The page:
Sep 12, 2017

The cost of Irma

Natural-color satellite images show the U.S. and British Virgin Islands on Aug. 25, before Hurricane Irma passed through as a Category 5, and on Sunday. Joshua Stevens/NASA Earth Observatory via AP

"$150 Billion Misfire: How Forecasters Got Irma Damage Wrong," by Bloomberg's Brian Sullivan: "By one estimate, the total cost dropped to about $50 billion Monday from $200 billion over the weekend."

  • "Bermuda High kept Irma from becoming the costliest U.S. storm ... Westward shift and weakening checked 'astronomical' damage."
  • "The company's most recent estimate is for $49.5 billion in Irma costs for Florida ... Andrew's were an inflation-adjusted $47.8 billion ... Harvey ... could end up between $65 billion to $75 billion."
  • "The top spots at the moment are held by 2005's Hurricane Katrina, at $160 billion, and 2012's Superstorm Sandy, at $70.2 billion."

Miami Herald: "More than 62 percent of the state — an estimated 13 million Floridians — remained without power as of 6 p.m. ... Of 10.5 million customers statewide, 6.5 million were still out."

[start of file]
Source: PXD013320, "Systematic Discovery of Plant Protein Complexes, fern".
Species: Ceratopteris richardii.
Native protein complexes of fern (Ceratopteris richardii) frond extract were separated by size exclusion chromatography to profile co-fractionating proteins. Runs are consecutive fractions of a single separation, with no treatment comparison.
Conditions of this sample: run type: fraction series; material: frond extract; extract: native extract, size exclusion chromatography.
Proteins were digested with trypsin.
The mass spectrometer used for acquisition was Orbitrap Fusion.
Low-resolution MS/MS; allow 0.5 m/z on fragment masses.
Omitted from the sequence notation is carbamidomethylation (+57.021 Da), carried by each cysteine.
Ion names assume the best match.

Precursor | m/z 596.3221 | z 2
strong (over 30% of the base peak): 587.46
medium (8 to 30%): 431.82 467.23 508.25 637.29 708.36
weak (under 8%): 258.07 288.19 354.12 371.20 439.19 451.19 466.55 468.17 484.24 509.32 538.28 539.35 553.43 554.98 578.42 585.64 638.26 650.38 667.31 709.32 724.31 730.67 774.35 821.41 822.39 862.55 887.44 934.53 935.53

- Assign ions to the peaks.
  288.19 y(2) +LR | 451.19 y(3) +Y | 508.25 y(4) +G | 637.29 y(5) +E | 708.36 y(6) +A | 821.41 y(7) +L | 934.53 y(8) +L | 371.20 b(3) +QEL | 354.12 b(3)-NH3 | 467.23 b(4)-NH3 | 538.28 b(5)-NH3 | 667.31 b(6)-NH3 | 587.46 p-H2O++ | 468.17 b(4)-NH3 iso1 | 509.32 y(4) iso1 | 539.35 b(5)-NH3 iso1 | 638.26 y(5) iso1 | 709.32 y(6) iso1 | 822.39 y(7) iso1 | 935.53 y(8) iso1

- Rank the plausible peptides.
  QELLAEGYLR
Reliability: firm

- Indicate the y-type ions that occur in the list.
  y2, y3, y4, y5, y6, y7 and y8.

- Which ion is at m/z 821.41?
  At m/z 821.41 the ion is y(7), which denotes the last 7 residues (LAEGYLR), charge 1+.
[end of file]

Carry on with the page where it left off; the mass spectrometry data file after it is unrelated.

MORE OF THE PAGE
Go deeper: "Satellite images capture Hurricane Irma's devastation in Caribbean."

Go deeper

World coronavirus updates

Data: The Center for Systems Science and Engineering at Johns Hopkins; Map: Axios Visuals

Countries where novel coronavirus cases are falling may be hit with a "second peak" if they relax restrictions too soon, World Health Organization emergencies chief Mike Ryan warned during a briefing Monday. "We're still very much in a phase where the disease is actually on the way up," he added.

By the numbers: Brazil on Monday recorded for the first time more deaths from the novel coronavirus in a single day than the United States, Reuters notes. Brazil reported 807 deaths from COVID-19 in the past 24 hours, compared to 620 in the U.S. for the same period.

Palantir CEO reflects on work with ICE

Palantir CEO Alex Karp told "Axios on HBO" that there have "absolutely" been moments he wished the company hadn't taken a contract with Immigration and Customs Enforcement (ICE).

  • "Did I suffer? ... I've had some of my favorite employees leave," Karp told "Axios on HBO."

Michigan governor won't apologize for coronavirus lockdown

Michigan Gov. Gretchen Whitmer defended the strictness of her state's coronavirus lockdown in an interview with "Axios on HBO," saying it was necessary — despite the protests that have drawn national attention — because of how quickly the state's cases were rising.

The big picture: Whitmer, who has been a frequent target of President Trump, insisted that she had to act in the face of a lack of federal leadership — and that thousands more people in her state would have died without the lockdown.